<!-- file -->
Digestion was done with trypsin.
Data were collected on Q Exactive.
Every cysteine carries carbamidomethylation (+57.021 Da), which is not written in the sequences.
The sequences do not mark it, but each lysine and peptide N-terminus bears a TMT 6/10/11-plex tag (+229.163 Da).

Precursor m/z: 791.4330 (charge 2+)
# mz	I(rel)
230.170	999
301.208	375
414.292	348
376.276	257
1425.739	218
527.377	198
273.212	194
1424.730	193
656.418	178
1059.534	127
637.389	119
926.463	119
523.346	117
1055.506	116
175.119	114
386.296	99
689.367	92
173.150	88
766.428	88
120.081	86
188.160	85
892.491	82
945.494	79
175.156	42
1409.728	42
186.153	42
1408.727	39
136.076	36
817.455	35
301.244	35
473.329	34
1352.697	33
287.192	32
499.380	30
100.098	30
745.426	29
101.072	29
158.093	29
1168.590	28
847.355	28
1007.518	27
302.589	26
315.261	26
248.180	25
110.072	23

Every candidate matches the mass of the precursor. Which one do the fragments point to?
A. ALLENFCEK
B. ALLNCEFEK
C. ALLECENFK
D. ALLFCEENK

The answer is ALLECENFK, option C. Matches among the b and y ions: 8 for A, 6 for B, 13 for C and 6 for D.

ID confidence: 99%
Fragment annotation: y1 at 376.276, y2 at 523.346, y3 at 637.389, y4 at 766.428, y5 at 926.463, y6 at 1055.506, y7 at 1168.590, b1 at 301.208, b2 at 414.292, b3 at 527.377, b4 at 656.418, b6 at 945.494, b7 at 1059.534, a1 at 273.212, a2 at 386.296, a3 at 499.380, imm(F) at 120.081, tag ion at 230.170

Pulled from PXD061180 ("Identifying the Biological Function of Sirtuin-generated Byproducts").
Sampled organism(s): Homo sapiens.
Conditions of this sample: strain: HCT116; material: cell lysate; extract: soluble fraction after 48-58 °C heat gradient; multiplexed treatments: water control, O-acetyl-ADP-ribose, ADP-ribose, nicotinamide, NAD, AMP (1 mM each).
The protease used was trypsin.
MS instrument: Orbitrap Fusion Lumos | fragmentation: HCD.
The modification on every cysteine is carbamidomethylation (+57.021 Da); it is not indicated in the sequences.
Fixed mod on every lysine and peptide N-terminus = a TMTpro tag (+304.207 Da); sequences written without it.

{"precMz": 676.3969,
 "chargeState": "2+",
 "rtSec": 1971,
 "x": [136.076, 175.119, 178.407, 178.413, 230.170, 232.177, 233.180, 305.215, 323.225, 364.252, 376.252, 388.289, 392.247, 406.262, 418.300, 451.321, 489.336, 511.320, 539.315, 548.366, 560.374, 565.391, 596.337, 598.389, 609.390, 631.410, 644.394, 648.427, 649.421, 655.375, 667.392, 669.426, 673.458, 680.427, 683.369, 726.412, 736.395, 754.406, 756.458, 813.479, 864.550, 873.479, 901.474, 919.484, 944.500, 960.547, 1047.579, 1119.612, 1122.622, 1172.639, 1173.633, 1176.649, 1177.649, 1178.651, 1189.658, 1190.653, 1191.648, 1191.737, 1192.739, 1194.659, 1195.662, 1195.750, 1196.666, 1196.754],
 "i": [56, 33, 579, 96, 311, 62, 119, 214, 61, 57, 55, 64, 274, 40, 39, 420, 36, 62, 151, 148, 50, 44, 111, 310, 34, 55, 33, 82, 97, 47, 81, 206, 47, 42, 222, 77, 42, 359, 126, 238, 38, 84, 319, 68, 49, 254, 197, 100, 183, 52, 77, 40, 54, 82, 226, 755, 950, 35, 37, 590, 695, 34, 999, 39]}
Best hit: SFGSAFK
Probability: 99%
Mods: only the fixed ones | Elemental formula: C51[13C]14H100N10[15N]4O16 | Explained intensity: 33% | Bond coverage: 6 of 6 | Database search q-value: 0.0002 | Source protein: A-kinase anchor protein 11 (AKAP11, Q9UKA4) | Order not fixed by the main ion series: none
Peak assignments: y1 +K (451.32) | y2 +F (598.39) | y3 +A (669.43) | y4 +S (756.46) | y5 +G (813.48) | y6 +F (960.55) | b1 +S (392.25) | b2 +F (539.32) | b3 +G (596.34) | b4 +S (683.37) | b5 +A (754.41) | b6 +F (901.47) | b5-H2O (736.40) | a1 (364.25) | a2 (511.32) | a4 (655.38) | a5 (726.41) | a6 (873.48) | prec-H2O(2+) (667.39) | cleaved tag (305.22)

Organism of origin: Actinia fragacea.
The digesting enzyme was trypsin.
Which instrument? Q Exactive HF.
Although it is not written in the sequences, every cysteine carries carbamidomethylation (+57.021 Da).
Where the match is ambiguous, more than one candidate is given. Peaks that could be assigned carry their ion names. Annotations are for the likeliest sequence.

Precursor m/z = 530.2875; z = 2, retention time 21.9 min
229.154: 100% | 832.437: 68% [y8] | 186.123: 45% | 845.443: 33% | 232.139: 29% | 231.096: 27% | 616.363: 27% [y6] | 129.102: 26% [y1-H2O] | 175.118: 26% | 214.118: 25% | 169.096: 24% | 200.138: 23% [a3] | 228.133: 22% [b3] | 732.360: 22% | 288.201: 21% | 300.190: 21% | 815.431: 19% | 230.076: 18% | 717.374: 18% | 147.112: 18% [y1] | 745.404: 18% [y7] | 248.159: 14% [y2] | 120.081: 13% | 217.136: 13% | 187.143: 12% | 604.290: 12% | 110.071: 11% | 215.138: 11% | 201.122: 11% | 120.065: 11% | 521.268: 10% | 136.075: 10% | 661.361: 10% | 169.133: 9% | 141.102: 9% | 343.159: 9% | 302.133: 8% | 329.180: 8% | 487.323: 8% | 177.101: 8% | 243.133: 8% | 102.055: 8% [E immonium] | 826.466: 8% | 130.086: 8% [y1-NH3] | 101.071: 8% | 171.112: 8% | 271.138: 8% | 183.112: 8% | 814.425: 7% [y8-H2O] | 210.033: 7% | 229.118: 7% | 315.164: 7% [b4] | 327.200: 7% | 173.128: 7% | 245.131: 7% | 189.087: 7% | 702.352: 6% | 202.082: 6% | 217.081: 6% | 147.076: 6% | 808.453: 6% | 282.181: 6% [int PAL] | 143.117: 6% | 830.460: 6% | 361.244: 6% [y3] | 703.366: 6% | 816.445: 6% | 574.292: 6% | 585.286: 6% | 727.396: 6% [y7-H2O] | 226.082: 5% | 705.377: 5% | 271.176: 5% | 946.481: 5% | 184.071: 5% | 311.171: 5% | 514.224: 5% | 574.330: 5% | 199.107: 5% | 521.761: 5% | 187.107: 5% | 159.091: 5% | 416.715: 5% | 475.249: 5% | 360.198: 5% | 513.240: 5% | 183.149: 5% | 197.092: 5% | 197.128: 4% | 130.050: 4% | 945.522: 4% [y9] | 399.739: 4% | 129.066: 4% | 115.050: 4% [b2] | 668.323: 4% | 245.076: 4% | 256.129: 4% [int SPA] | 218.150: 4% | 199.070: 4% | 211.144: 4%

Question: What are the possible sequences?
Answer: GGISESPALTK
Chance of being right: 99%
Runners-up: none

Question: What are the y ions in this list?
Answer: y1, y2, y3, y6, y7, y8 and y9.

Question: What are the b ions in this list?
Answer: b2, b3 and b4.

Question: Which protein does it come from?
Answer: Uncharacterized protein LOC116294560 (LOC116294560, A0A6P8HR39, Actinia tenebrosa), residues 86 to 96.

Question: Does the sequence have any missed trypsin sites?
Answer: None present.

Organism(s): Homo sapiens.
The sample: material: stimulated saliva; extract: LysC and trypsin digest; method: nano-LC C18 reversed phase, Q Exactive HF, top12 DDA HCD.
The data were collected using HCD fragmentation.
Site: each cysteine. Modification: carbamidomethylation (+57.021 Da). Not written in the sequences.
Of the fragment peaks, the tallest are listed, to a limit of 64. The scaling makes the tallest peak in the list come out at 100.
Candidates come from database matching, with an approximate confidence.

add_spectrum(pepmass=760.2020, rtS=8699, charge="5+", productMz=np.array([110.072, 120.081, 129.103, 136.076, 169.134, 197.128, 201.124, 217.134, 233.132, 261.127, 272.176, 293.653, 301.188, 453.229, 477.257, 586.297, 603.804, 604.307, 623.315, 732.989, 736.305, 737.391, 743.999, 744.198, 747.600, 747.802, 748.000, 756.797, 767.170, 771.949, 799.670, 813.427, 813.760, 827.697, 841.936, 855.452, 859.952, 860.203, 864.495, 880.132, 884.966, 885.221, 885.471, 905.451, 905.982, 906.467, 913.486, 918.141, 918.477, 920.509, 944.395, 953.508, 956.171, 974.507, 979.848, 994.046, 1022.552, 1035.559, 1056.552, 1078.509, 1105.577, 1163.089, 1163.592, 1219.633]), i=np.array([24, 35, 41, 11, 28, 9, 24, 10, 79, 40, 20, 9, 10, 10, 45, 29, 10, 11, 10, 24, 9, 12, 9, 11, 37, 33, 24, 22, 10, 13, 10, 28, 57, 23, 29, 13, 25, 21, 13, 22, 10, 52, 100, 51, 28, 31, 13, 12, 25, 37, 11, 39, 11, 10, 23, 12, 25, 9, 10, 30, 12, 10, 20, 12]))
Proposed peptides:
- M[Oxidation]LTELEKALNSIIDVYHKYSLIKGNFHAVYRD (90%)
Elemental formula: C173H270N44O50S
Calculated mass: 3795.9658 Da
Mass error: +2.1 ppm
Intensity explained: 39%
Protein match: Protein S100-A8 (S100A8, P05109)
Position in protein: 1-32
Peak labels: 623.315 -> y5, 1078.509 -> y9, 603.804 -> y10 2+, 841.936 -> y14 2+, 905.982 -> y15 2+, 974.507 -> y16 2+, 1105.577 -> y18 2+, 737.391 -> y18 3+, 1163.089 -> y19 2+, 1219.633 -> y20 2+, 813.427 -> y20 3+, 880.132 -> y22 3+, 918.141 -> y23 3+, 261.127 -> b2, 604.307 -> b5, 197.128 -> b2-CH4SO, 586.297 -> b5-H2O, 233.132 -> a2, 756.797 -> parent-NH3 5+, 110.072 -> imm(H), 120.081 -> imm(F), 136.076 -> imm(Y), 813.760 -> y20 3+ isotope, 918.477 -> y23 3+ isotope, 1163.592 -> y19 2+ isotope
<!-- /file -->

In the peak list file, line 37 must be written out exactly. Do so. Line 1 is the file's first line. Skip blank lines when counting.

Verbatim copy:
473.329	34